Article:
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Coulee City, Washington

Blue Lake Rhino Cave

Cave interior is in the shape of the ancient Rhinoceros created by lava cooling around its carcass. 

The Blue Lake Rhino Cave is not named after a rhinoceros, it was one.

The rhinoceros-shaped cave was made by highly fluid, rapid-moving basalt that was once a mature Diceratherium (an ancient ancestor of the modern rhinoceros) bull grazing on prairie when the eruption started. Its escape route was cut off by a lake, which led to the Diceratherium’s fiery fate.

Death by lava sounds like a terrible way to go, but on the bright side, the Diceratherium was probably killed by the heat and poisonous gases before it was eventually covered by the lava. The remaining fluids in its corpse cooled the molten rock, which hardened it into its present shape.

In the late 1940s a crew from Berkeley made a cast of the interior of the cave. The cast is on display at the University of Washington Burke Museum in Seattle. Some bone fragments were found. The largest is the left mandible with broken teeth, indicating a mature animal comparable to a Diceratherium ancestor.

Because of its size, a crawl through the cave is not for everyone. However, if you take a flashlight with you, you may be able to see the bellybutton. 

Know Before You Go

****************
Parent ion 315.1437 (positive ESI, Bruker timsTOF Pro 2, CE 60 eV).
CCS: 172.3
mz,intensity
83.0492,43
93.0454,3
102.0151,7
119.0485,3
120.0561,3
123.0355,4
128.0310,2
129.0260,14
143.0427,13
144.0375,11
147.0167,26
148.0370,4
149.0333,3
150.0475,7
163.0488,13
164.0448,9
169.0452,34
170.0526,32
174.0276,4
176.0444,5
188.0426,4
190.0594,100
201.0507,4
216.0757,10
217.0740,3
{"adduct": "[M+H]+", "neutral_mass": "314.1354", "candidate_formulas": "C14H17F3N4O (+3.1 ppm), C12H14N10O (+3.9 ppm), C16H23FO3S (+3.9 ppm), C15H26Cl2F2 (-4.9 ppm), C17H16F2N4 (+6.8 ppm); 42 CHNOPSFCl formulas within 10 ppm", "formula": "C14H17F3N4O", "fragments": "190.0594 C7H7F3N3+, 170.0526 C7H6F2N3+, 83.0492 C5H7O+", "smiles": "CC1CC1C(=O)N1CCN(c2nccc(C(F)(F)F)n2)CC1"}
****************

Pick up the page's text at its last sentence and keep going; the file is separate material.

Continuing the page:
At Blue Lake, south of Dry Falls. Trail to the caves starts near the north end of Lake Lenore. Start at Laurent's Sun Village resort From there, approach by boat or by foot is possible. The boat is a rowboat, which may be rented for a few dollars.Keep in mind that you should wear jeans or sportswear that can take a beating as coming down on your bottom in places is probably safest because of loose rocks. Also bear in mind that this landscape is continually changing because of the extreme heat and cold. Rocks split and easily break off so be cautious when selecting handholds.

Making it to the cave is fun and easy for most. To actually go further up to see the rhino can be inherently dangerous in a number of spots and not recommended unless you are familiar with rock climbing, the landscape, and the nature of the area. Safety first!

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